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Ben Stiller reveals he had prostate cancer at age 48

Ben Stiller opened up about being diagnosed with prostate cancer in June 2014, when he was 48 years old.
/ Source: TODAY

Actor Ben Stiller revealed Tuesday that he was diagnosed with prostate cancer in June 2014, when he was 48 years old.

"It came out of the blue for me. I had no idea," Stiller, now 50, told SiriusXm's The Howard Stern Show, as reported in US Weekly. "At first, I didn't know what was gonna happen. I was scared."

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Following the Stern interview, Stiller published an essay on Medium, "The Prostate Cancer Test That Saved My Life."

"I got diagnosed with prostate cancer Friday, June 13th, 2014," Stiller wrote. "On September 17th of that year I got a test back telling me I was cancer free. The three months in between were a roller coaster ride with which about 180,000 men a year can identify."

Ben Stiller and wife Christine Taylor
Ben Stiller and wife, Christine Taylor, have been married for 16 year.Ian Gavan / Getty Images

According to the American Cancer Society, other than skin cancer, prostate cancer is the most common cancer in American men. The organization estimated there will be about 180,890 new cases of prostate cancer in 2016, and 26,120 deaths from prostate cancer.

About one in seven men will be diagnosed during his lifetime, and it's more common in older men. The average age at diagnosis is 66.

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The good news is that prostate cancer is treatable. A recent controlled study comparing three different approaches to prostate cancer (radiation, surgery, watchful waiting) found all treatments are equally effective.

Stiller decided to share his experience to for a specific reason: "I wanted to talk about it because of the test... I feel like the test saved my life," he told Stern.

"As I learned more about my disease... I was able to wrap my head around the fact that I was incredibly fortunate. Fortunate because my cancer was detected early enough to treat. And also because my internist gave me a test he didn't have to," Stiller wrote.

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The test he's referring to is the prostate-specific antigen (PSA) test, which measures the level of PSA, a protein produced by cells of the prostate gland, in a man's blood. According to the National Cancer Institute, the blood level of PSA is often elevated in men with prostate cancer, and the test was approved by the FDA in 1986.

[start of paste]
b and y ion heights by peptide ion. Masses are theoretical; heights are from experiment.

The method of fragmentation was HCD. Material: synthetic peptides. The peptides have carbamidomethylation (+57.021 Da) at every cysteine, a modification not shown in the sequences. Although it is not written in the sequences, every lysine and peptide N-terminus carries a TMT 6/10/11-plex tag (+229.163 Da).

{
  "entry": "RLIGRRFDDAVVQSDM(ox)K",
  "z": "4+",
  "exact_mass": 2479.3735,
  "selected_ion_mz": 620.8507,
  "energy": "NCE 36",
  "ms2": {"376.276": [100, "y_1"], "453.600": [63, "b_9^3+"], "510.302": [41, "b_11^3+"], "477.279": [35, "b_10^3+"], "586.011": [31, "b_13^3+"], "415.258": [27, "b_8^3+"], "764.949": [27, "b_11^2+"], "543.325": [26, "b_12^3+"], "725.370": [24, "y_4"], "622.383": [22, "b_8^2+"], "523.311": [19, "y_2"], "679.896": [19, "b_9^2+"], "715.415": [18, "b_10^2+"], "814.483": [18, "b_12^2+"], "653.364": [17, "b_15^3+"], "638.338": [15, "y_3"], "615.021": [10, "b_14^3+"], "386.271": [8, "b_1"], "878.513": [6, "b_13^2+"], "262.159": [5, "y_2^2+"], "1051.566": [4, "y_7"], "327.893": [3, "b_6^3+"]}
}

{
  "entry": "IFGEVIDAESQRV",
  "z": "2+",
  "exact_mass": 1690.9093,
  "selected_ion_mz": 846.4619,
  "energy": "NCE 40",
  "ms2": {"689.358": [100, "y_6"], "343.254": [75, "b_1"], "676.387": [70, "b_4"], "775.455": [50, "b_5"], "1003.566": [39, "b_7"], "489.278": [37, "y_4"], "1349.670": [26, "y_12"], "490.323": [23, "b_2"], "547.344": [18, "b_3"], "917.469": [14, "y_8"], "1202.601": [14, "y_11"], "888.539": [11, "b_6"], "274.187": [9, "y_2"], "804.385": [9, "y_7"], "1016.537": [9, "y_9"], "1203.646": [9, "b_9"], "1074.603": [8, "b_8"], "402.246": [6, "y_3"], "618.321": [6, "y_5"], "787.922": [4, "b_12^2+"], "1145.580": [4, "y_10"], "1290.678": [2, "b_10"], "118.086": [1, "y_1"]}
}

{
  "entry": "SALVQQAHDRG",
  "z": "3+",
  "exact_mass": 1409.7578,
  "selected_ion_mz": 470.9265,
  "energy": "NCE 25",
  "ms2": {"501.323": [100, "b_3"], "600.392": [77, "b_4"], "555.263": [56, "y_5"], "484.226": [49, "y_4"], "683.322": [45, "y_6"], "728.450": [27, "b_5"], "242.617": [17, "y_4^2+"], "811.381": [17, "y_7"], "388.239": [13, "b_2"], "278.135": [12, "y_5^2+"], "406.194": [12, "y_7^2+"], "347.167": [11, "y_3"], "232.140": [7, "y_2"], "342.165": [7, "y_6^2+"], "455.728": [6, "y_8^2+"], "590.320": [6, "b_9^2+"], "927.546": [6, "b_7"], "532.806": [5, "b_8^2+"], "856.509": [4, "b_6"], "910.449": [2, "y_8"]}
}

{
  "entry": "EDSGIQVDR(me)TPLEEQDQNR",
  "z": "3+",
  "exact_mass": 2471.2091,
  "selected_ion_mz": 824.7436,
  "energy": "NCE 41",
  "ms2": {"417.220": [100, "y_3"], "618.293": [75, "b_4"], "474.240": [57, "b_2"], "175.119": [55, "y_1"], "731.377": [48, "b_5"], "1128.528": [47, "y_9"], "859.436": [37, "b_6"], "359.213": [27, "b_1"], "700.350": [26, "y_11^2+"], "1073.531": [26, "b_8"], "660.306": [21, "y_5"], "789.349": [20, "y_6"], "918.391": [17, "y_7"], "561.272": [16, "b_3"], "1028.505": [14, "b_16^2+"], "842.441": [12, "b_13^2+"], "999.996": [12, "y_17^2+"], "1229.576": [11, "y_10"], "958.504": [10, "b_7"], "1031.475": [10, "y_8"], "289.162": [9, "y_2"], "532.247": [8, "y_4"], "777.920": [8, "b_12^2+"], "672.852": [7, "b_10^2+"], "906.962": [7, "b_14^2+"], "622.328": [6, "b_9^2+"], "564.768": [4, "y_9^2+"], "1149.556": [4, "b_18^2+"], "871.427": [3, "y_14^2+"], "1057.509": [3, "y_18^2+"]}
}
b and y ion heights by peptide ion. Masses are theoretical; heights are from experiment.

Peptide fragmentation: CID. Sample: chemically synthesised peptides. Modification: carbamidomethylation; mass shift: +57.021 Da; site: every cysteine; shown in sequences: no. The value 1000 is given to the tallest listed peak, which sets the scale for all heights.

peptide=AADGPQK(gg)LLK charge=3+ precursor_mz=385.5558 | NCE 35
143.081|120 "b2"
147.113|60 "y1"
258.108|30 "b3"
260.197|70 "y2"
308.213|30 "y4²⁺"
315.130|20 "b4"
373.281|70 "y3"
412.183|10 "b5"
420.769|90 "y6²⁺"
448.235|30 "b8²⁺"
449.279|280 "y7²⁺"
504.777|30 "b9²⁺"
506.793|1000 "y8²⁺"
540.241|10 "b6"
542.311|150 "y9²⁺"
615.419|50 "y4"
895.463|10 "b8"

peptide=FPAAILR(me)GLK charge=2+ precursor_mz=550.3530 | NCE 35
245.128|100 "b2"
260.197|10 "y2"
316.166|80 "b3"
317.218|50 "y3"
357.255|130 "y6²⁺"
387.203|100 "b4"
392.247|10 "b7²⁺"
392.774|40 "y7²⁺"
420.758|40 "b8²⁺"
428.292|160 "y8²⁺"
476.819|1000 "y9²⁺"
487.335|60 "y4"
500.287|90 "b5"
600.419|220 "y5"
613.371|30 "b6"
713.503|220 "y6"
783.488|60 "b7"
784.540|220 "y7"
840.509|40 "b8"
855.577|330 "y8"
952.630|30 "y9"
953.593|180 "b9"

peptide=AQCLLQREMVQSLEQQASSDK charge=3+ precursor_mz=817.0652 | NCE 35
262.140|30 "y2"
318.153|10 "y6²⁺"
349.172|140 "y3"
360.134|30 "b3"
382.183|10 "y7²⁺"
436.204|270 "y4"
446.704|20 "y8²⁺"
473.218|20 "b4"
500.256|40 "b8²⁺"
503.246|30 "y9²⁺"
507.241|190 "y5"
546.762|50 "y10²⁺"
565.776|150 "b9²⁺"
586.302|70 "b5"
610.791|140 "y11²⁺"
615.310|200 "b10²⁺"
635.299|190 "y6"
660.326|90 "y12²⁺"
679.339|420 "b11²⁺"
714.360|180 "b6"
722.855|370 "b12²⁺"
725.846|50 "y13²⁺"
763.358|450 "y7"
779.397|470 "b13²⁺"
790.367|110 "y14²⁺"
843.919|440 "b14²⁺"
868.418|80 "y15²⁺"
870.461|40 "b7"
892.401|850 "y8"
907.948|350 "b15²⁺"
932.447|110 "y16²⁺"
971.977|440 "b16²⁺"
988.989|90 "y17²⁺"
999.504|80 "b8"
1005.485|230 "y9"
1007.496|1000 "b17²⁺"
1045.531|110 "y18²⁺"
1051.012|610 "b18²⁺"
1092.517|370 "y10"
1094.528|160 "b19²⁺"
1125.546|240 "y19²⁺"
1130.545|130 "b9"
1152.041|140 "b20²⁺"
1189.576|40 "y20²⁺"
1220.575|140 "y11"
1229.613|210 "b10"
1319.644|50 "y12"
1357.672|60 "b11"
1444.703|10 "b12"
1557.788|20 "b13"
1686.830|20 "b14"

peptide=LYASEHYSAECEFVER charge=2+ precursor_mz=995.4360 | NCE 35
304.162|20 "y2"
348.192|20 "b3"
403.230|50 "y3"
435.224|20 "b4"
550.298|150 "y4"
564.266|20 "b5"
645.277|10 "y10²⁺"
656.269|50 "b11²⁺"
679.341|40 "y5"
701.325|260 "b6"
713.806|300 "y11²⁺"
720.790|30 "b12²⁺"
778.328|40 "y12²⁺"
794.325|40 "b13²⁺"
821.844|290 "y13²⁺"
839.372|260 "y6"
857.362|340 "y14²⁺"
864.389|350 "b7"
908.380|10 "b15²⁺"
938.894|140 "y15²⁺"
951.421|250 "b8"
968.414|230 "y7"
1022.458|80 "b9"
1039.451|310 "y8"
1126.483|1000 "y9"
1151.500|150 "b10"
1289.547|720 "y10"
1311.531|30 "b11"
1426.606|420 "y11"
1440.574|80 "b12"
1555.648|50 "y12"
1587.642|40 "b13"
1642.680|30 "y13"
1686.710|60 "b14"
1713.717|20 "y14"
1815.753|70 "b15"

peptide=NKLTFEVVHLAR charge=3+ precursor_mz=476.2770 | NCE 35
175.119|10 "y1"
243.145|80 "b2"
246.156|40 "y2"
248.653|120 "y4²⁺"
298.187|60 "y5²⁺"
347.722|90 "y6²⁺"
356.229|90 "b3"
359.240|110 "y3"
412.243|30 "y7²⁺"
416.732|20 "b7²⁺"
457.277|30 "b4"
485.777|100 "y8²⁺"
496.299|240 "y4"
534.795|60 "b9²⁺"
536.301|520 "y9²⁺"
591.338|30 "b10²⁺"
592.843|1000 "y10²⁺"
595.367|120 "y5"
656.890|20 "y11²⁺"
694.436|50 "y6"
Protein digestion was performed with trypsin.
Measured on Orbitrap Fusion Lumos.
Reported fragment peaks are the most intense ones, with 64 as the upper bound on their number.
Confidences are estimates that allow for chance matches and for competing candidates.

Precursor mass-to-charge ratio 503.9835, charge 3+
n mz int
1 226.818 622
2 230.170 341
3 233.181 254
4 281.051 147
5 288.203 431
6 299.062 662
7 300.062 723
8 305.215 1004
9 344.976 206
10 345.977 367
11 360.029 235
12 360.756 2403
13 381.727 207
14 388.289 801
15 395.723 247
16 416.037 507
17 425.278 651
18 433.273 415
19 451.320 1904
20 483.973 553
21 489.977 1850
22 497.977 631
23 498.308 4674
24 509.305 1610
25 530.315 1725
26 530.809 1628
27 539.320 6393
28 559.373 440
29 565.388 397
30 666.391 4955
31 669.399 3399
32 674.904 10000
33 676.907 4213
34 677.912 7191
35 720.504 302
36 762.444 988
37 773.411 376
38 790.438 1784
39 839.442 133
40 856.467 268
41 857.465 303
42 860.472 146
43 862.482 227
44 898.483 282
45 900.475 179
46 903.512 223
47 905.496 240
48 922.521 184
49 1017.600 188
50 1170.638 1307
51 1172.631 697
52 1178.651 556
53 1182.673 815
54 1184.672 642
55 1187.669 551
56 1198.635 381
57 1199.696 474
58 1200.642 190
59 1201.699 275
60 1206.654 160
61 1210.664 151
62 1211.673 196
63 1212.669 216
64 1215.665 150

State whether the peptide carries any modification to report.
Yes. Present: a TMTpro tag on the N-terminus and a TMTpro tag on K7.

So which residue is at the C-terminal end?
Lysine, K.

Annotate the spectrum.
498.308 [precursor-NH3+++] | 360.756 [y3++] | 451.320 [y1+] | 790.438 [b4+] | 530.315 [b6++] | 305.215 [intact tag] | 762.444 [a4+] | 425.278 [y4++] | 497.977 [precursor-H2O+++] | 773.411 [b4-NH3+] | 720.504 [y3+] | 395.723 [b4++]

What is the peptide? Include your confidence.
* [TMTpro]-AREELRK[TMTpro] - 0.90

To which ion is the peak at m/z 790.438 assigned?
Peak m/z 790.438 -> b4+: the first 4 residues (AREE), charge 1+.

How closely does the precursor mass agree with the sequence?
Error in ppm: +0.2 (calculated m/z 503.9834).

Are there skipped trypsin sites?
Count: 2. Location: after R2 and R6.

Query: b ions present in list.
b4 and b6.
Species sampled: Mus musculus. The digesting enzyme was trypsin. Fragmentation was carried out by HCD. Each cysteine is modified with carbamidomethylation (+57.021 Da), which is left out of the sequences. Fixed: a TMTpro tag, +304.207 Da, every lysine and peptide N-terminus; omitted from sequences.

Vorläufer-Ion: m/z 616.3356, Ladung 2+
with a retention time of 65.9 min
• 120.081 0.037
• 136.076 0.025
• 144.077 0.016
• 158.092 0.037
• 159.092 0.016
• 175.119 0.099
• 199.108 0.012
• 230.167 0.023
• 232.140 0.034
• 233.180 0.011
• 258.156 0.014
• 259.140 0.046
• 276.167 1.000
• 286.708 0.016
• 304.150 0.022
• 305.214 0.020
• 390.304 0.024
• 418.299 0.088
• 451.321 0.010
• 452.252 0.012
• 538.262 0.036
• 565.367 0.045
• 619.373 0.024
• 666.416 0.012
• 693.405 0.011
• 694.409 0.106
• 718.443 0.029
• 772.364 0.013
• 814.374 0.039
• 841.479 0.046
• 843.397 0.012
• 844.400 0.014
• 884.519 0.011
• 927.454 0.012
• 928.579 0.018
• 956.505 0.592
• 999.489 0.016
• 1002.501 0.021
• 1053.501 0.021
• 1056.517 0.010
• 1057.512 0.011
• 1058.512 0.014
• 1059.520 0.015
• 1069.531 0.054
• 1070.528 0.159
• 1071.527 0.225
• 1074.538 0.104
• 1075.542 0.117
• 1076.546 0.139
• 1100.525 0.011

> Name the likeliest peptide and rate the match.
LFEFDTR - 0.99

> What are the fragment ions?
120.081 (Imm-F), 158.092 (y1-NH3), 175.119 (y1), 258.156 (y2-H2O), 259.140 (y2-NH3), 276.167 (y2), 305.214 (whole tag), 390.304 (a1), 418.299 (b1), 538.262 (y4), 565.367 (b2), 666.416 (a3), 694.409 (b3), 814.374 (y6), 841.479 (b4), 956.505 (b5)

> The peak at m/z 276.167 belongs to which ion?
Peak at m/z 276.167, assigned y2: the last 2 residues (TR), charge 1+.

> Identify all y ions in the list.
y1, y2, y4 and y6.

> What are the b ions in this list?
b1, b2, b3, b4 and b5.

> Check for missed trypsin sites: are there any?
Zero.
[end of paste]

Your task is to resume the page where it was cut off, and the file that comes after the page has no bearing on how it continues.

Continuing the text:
However, a number of benign conditions can cause a man's PSA level to rise, which is one reason the test is considered controversial. Many doctors and organizations recommend yearly PSA screenings for men, beginning at 50 years old. The influential U.S. Preventive Services Task Force recommends against PSA screenings because it may lead to over-diagnosis.

"The PSA test is a powerful tool that has to be used and interpreted in the right way," said Dr. Edward M. Schaeffer, Stiller's surgeon, and chair of urology at Northwestern University Feinberg School of Medicine and Northwestern Medicine. "Whether or not to get the test should be a shared decision-making process with a man and his doctor."

In Stiller's case, after his doctor noted rising PSA levels, it lead to an early diagnosis, and today he is cancer free.

"Without this PSA test itself, or any screening procedure at all, how are doctors going to detect asymptomatic cases like mine, before the cancer has spread and metastasized throughout one's body rendering it incurable?" Stiller asked.

"It's not a simple yes or no," whether to be tested, warned Schaeffer. "It's a process between you and your physician — come up with a plan and follow it over time. Set up a long-term strategy with your doctor."

Stiller told Stern he will continue being screened every six months: "I'm taking my PSA test to make sure I'm clear."

For more information on prostate cancer, visit the National Cancer Institute.